Fatal Combination for Nuclear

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Last One Out Turns Off the Light

Using price data for uranium reported by the consulting firm UxC on its Web site, the attempt by the nuclear lobby to breathe back hope into their industry, boosting uranium prices off their downward track since the Fukushima disaster of 2011, has failed. After testing lows near $40 a pound in early November 2012, from highs pre-Fukushima of more than $60, and recovering a little on the back of heavy coordinated media action to relativize the disaster and laud China's reactor building intentions, prices are now stuck in a downward tilting formation near $43 a pound.

The outlook is what analysts, brokers and fund managers call "challenging and risk off". This means they keep away from it, and keep their clients' money out of nuclear asset dabbling.

Especially in Europe and the US, the future of nuclear energy looks very dim. Reasons for this are not only convergent but intensifying. The bottom line is that nuclear power is too capital intensive, has a track record of fast rising front end capital costs and massive back-end reprocessing, waste storage and decommissioning costs, is cumbersome and time-consuming, and much too risky. Its vaunted merits of being "low carbon" like wind and solar power cut little ice given its extreme costs and risks. Public attitudes to n-power, if they see enough Fukushima clips, remains negative and fearful.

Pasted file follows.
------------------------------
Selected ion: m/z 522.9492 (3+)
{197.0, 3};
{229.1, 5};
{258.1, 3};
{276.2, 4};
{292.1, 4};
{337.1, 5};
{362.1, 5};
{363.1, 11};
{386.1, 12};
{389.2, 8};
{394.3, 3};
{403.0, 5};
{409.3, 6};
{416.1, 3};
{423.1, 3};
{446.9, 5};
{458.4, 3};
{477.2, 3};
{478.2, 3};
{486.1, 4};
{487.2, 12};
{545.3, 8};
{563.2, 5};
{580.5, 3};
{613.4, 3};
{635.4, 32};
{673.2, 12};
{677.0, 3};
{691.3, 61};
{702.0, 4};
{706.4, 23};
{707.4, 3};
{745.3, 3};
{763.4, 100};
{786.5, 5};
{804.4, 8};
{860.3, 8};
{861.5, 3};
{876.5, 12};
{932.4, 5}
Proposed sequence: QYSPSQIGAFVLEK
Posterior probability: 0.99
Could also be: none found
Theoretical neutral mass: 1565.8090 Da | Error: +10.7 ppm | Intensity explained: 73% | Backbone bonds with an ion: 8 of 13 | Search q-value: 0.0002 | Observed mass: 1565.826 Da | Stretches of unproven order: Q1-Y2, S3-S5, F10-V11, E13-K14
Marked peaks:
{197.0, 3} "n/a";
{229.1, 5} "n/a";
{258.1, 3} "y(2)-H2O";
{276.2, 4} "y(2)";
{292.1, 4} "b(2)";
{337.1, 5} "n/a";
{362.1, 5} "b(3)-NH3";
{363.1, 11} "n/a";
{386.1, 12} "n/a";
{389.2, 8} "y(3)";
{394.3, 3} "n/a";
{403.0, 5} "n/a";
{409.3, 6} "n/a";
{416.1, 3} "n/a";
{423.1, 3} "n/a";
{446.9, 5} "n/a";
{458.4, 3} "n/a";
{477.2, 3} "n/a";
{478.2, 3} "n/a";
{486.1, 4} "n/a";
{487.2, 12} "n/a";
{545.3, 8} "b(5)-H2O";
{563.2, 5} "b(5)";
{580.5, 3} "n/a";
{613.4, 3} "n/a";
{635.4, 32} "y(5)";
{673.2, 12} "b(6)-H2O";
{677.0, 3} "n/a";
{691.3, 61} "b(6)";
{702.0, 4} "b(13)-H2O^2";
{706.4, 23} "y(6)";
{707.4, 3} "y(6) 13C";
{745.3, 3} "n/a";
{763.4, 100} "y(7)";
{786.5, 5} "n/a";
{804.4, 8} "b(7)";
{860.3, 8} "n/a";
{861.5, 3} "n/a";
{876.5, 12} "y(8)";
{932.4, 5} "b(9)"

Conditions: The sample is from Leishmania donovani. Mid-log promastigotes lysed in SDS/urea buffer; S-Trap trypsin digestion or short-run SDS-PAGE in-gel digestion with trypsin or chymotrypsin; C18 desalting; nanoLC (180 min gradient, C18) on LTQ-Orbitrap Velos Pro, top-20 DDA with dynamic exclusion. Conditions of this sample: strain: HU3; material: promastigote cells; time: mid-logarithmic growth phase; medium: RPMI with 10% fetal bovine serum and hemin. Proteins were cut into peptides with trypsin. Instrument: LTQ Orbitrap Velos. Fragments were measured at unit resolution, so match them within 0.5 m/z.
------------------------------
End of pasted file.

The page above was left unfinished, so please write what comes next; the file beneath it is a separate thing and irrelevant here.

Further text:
The rare and few contracts out to tender for building n-plants in Europe, the US and other OECD countries are themselves a disaster zone. In Europe, these effectively have boiled down to two-only, at Temelin in the Czech Republic, and UK government attempts to relaunch plant construction in Britain at sites including Hinckley Point. Theoretically, these two-only potential "real world" projects in Europe might have a total value far above $30 billion if they were built, but that is above all theoretical.

The Fukushima catastrophe, with a probable final price tag for the Japanese government and people  well above $500 billion led Germany to decide the closure of all its reactors. Italy and Switzerland dropped all future building plans. The only European examples of new build or expansion projects that are already under way, in France and Finland, have been bedeviled by delays and huge cost overruns. The Czech and UK projects were seen as able to restore confidence in n-power but today the projects, in both countries, are in serious doubt.

Asymetric Costs, Asymetric Risks

Despite its previous enthusiasm for private-funded nuclear power projects as a major challenge and big new opportunity, the global finance industry has started walking away from n-power. Regarding the Temelin project in the Czech Republic, analysts and advisors at J&T Bank in Prague now openly say the project "has no market logic". Financially, nuclear power is now treated by analysts as "incredibly risky", whenever and wherever the owner and operators have to bear all forward risks, and costs. In the Czech case, this would be (or would have been) the power producer CEZ, whose share value has fallen about 22 percent since January 1st.